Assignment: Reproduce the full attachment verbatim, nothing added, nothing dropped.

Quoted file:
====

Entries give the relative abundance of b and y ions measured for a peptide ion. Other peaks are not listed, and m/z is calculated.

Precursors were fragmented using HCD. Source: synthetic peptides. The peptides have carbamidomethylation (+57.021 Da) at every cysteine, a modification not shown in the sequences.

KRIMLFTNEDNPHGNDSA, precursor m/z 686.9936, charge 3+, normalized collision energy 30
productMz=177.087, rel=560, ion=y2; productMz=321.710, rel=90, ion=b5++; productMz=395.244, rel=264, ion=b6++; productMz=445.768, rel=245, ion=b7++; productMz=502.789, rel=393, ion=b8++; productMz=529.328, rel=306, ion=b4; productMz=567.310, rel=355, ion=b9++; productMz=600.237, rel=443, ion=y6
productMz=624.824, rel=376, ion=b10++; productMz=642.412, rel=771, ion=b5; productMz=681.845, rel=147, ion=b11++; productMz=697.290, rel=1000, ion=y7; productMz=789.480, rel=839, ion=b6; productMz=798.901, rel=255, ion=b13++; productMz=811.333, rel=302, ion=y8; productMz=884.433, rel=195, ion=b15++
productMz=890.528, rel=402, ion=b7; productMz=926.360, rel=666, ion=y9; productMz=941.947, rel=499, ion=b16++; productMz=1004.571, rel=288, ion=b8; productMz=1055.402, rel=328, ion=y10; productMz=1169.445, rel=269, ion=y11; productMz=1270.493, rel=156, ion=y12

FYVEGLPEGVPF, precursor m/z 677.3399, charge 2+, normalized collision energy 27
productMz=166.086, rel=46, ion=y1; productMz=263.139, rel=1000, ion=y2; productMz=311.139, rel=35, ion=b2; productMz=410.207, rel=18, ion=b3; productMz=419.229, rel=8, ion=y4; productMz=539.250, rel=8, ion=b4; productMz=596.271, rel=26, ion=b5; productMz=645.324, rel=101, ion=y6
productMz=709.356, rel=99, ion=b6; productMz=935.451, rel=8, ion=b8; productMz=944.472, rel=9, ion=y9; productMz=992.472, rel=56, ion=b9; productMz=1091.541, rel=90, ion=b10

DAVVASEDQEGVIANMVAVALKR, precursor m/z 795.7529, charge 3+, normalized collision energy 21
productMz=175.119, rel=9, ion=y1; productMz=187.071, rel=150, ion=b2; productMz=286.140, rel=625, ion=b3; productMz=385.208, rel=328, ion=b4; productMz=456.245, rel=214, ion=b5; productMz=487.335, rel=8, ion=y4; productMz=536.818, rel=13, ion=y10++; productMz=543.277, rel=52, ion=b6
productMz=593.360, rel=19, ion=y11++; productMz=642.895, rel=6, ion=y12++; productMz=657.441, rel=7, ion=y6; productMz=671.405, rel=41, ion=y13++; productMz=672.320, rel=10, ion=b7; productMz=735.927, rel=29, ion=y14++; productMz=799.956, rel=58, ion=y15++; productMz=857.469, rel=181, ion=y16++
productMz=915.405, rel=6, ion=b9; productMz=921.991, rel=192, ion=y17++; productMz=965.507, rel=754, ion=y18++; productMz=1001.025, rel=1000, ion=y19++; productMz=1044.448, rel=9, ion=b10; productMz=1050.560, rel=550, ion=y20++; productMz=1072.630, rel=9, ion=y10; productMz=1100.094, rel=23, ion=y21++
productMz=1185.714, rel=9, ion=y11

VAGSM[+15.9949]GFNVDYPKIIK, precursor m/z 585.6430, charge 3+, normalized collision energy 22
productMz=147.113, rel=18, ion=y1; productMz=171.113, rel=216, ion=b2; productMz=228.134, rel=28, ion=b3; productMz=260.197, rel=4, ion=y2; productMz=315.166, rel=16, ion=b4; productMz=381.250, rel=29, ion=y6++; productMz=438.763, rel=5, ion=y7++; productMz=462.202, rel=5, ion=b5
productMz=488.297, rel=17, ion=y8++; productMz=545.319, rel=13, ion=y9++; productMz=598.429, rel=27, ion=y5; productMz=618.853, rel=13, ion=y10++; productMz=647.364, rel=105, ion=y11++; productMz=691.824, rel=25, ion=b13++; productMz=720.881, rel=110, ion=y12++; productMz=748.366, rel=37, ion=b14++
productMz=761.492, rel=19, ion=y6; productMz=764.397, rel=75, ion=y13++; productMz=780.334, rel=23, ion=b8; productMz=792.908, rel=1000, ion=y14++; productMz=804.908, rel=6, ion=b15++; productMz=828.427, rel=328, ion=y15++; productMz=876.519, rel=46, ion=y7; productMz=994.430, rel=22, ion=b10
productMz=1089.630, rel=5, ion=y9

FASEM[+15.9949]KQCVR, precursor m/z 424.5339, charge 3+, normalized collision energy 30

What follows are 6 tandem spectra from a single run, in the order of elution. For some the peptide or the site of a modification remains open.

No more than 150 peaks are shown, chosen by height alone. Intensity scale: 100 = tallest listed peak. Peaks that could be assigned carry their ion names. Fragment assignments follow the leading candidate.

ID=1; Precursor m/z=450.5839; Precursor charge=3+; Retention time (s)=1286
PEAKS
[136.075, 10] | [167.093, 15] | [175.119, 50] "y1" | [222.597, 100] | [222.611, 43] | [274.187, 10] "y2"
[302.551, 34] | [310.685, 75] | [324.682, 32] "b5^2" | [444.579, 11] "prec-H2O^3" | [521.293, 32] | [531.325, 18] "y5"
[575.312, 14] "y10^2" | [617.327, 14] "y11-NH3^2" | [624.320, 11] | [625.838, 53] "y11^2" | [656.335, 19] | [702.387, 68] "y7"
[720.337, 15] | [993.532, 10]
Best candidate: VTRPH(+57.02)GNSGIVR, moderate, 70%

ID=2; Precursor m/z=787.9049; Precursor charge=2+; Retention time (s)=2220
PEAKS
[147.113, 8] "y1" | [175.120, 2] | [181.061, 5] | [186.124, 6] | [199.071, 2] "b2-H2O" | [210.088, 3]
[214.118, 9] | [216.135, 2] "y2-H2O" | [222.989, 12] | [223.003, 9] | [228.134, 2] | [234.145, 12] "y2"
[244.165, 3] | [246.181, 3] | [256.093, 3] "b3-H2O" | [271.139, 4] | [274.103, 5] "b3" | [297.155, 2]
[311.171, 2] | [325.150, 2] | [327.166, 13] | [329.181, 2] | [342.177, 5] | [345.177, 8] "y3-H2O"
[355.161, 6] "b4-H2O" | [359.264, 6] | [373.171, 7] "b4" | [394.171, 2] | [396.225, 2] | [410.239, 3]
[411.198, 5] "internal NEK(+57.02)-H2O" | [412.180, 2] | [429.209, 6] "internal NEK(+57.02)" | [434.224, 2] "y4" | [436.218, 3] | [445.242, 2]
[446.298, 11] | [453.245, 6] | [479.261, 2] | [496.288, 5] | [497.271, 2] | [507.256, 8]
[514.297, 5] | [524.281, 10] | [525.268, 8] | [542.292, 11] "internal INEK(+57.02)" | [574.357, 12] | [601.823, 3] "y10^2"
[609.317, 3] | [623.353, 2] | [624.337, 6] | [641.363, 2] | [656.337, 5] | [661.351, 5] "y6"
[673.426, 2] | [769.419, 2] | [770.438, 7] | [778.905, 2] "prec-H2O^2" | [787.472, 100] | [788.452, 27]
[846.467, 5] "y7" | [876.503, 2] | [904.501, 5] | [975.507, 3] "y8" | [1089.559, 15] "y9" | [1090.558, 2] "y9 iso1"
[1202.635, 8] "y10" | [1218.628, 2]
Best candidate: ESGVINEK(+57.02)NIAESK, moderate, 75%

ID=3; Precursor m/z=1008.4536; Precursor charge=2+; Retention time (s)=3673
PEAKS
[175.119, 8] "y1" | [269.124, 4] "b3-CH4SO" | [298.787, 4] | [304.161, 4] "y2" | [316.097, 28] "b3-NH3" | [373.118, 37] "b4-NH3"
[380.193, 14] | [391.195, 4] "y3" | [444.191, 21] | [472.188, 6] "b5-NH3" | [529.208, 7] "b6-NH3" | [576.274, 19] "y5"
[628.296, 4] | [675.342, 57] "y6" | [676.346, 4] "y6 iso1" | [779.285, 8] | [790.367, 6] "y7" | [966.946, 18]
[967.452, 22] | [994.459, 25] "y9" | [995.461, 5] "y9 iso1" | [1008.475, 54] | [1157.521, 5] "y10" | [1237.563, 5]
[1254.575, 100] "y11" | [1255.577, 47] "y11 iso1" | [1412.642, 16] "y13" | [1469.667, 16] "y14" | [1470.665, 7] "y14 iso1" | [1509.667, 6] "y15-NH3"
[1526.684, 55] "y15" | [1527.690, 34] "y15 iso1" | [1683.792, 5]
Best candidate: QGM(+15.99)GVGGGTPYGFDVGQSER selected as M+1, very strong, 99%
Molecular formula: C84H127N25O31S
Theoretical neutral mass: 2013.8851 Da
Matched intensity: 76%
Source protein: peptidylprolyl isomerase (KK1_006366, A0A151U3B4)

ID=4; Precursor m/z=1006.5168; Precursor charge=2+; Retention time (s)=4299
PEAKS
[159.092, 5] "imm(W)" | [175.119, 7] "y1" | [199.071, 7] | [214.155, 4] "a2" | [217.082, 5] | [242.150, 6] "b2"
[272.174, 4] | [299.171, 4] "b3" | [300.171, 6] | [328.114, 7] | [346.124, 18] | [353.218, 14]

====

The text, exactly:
Entries give the relative abundance of b and y ions measured for a peptide ion. Other peaks are not listed, and m/z is calculated.

Precursors were fragmented using HCD. Source: synthetic peptides. The peptides have carbamidomethylation (+57.021 Da) at every cysteine, a modification not shown in the sequences.

KRIMLFTNEDNPHGNDSA, precursor m/z 686.9936, charge 3+, normalized collision energy 30
productMz=177.087, rel=560, ion=y2; productMz=321.710, rel=90, ion=b5++; productMz=395.244, rel=264, ion=b6++; productMz=445.768, rel=245, ion=b7++; productMz=502.789, rel=393, ion=b8++; productMz=529.328, rel=306, ion=b4; productMz=567.310, rel=355, ion=b9++; productMz=600.237, rel=443, ion=y6
productMz=624.824, rel=376, ion=b10++; productMz=642.412, rel=771, ion=b5; productMz=681.845, rel=147, ion=b11++; productMz=697.290, rel=1000, ion=y7; productMz=789.480, rel=839, ion=b6; productMz=798.901, rel=255, ion=b13++; productMz=811.333, rel=302, ion=y8; productMz=884.433, rel=195, ion=b15++
productMz=890.528, rel=402, ion=b7; productMz=926.360, rel=666, ion=y9; productMz=941.947, rel=499, ion=b16++; productMz=1004.571, rel=288, ion=b8; productMz=1055.402, rel=328, ion=y10; productMz=1169.445, rel=269, ion=y11; productMz=1270.493, rel=156, ion=y12

FYVEGLPEGVPF, precursor m/z 677.3399, charge 2+, normalized collision energy 27
productMz=166.086, rel=46, ion=y1; productMz=263.139, rel=1000, ion=y2; productMz=311.139, rel=35, ion=b2; productMz=410.207, rel=18, ion=b3; productMz=419.229, rel=8, ion=y4; productMz=539.250, rel=8, ion=b4; productMz=596.271, rel=26, ion=b5; productMz=645.324, rel=101, ion=y6
productMz=709.356, rel=99, ion=b6; productMz=935.451, rel=8, ion=b8; productMz=944.472, rel=9, ion=y9; productMz=992.472, rel=56, ion=b9; productMz=1091.541, rel=90, ion=b10

DAVVASEDQEGVIANMVAVALKR, precursor m/z 795.7529, charge 3+, normalized collision energy 21
productMz=175.119, rel=9, ion=y1; productMz=187.071, rel=150, ion=b2; productMz=286.140, rel=625, ion=b3; productMz=385.208, rel=328, ion=b4; productMz=456.245, rel=214, ion=b5; productMz=487.335, rel=8, ion=y4; productMz=536.818, rel=13, ion=y10++; productMz=543.277, rel=52, ion=b6
productMz=593.360, rel=19, ion=y11++; productMz=642.895, rel=6, ion=y12++; productMz=657.441, rel=7, ion=y6; productMz=671.405, rel=41, ion=y13++; productMz=672.320, rel=10, ion=b7; productMz=735.927, rel=29, ion=y14++; productMz=799.956, rel=58, ion=y15++; productMz=857.469, rel=181, ion=y16++
productMz=915.405, rel=6, ion=b9; productMz=921.991, rel=192, ion=y17++; productMz=965.507, rel=754, ion=y18++; productMz=1001.025, rel=1000, ion=y19++; productMz=1044.448, rel=9, ion=b10; productMz=1050.560, rel=550, ion=y20++; productMz=1072.630, rel=9, ion=y10; productMz=1100.094, rel=23, ion=y21++
productMz=1185.714, rel=9, ion=y11

VAGSM[+15.9949]GFNVDYPKIIK, precursor m/z 585.6430, charge 3+, normalized collision energy 22
productMz=147.113, rel=18, ion=y1; productMz=171.113, rel=216, ion=b2; productMz=228.134, rel=28, ion=b3; productMz=260.197, rel=4, ion=y2; productMz=315.166, rel=16, ion=b4; productMz=381.250, rel=29, ion=y6++; productMz=438.763, rel=5, ion=y7++; productMz=462.202, rel=5, ion=b5
productMz=488.297, rel=17, ion=y8++; productMz=545.319, rel=13, ion=y9++; productMz=598.429, rel=27, ion=y5; productMz=618.853, rel=13, ion=y10++; productMz=647.364, rel=105, ion=y11++; productMz=691.824, rel=25, ion=b13++; productMz=720.881, rel=110, ion=y12++; productMz=748.366, rel=37, ion=b14++
productMz=761.492, rel=19, ion=y6; productMz=764.397, rel=75, ion=y13++; productMz=780.334, rel=23, ion=b8; productMz=792.908, rel=1000, ion=y14++; productMz=804.908, rel=6, ion=b15++; productMz=828.427, rel=328, ion=y15++; productMz=876.519, rel=46, ion=y7; productMz=994.430, rel=22, ion=b10
productMz=1089.630, rel=5, ion=y9

FASEM[+15.9949]KQCVR, precursor m/z 424.5339, charge 3+, normalized collision energy 30

What follows are 6 tandem spectra from a single run, in the order of elution. For some the peptide or the site of a modification remains open.

No more than 150 peaks are shown, chosen by height alone. Intensity scale: 100 = tallest listed peak. Peaks that could be assigned carry their ion names. Fragment assignments follow the leading candidate.

ID=1; Precursor m/z=450.5839; Precursor charge=3+; Retention time (s)=1286
PEAKS
[136.075, 10] | [167.093, 15] | [175.119, 50] "y1" | [222.597, 100] | [222.611, 43] | [274.187, 10] "y2"
[302.551, 34] | [310.685, 75] | [324.682, 32] "b5^2" | [444.579, 11] "prec-H2O^3" | [521.293, 32] | [531.325, 18] "y5"
[575.312, 14] "y10^2" | [617.327, 14] "y11-NH3^2" | [624.320, 11] | [625.838, 53] "y11^2" | [656.335, 19] | [702.387, 68] "y7"
[720.337, 15] | [993.532, 10]
Best candidate: VTRPH(+57.02)GNSGIVR, moderate, 70%

ID=2; Precursor m/z=787.9049; Precursor charge=2+; Retention time (s)=2220
PEAKS
[147.113, 8] "y1" | [175.120, 2] | [181.061, 5] | [186.124, 6] | [199.071, 2] "b2-H2O" | [210.088, 3]
[214.118, 9] | [216.135, 2] "y2-H2O" | [222.989, 12] | [223.003, 9] | [228.134, 2] | [234.145, 12] "y2"
[244.165, 3] | [246.181, 3] | [256.093, 3] "b3-H2O" | [271.139, 4] | [274.103, 5] "b3" | [297.155, 2]
[311.171, 2] | [325.150, 2] | [327.166, 13] | [329.181, 2] | [342.177, 5] | [345.177, 8] "y3-H2O"
[355.161, 6] "b4-H2O" | [359.264, 6] | [373.171, 7] "b4" | [394.171, 2] | [396.225, 2] | [410.239, 3]
[411.198, 5] "internal NEK(+57.02)-H2O" | [412.180, 2] | [429.209, 6] "internal NEK(+57.02)" | [434.224, 2] "y4" | [436.218, 3] | [445.242, 2]
[446.298, 11] | [453.245, 6] | [479.261, 2] | [496.288, 5] | [497.271, 2] | [507.256, 8]
[514.297, 5] | [524.281, 10] | [525.268, 8] | [542.292, 11] "internal INEK(+57.02)" | [574.357, 12] | [601.823, 3] "y10^2"
[609.317, 3] | [623.353, 2] | [624.337, 6] | [641.363, 2] | [656.337, 5] | [661.351, 5] "y6"
[673.426, 2] | [769.419, 2] | [770.438, 7] | [778.905, 2] "prec-H2O^2" | [787.472, 100] | [788.452, 27]
[846.467, 5] "y7" | [876.503, 2] | [904.501, 5] | [975.507, 3] "y8" | [1089.559, 15] "y9" | [1090.558, 2] "y9 iso1"
[1202.635, 8] "y10" | [1218.628, 2]
Best candidate: ESGVINEK(+57.02)NIAESK, moderate, 75%

ID=3; Precursor m/z=1008.4536; Precursor charge=2+; Retention time (s)=3673
PEAKS
[175.119, 8] "y1" | [269.124, 4] "b3-CH4SO" | [298.787, 4] | [304.161, 4] "y2" | [316.097, 28] "b3-NH3" | [373.118, 37] "b4-NH3"
[380.193, 14] | [391.195, 4] "y3" | [444.191, 21] | [472.188, 6] "b5-NH3" | [529.208, 7] "b6-NH3" | [576.274, 19] "y5"
[628.296, 4] | [675.342, 57] "y6" | [676.346, 4] "y6 iso1" | [779.285, 8] | [790.367, 6] "y7" | [966.946, 18]
[967.452, 22] | [994.459, 25] "y9" | [995.461, 5] "y9 iso1" | [1008.475, 54] | [1157.521, 5] "y10" | [1237.563, 5]
[1254.575, 100] "y11" | [1255.577, 47] "y11 iso1" | [1412.642, 16] "y13" | [1469.667, 16] "y14" | [1470.665, 7] "y14 iso1" | [1509.667, 6] "y15-NH3"
[1526.684, 55] "y15" | [1527.690, 34] "y15 iso1" | [1683.792, 5]
Best candidate: QGM(+15.99)GVGGGTPYGFDVGQSER selected as M+1, very strong, 99%
Molecular formula: C84H127N25O31S
Theoretical neutral mass: 2013.8851 Da
Matched intensity: 76%
Source protein: peptidylprolyl isomerase (KK1_006366, A0A151U3B4)

ID=4; Precursor m/z=1006.5168; Precursor charge=2+; Retention time (s)=4299
PEAKS
[159.092, 5] "imm(W)" | [175.119, 7] "y1" | [199.071, 7] | [214.155, 4] "a2" | [217.082, 5] | [242.150, 6] "b2"
[272.174, 4] | [299.171, 4] "b3" | [300.171, 6] | [328.114, 7] | [346.124, 18] | [353.218, 14]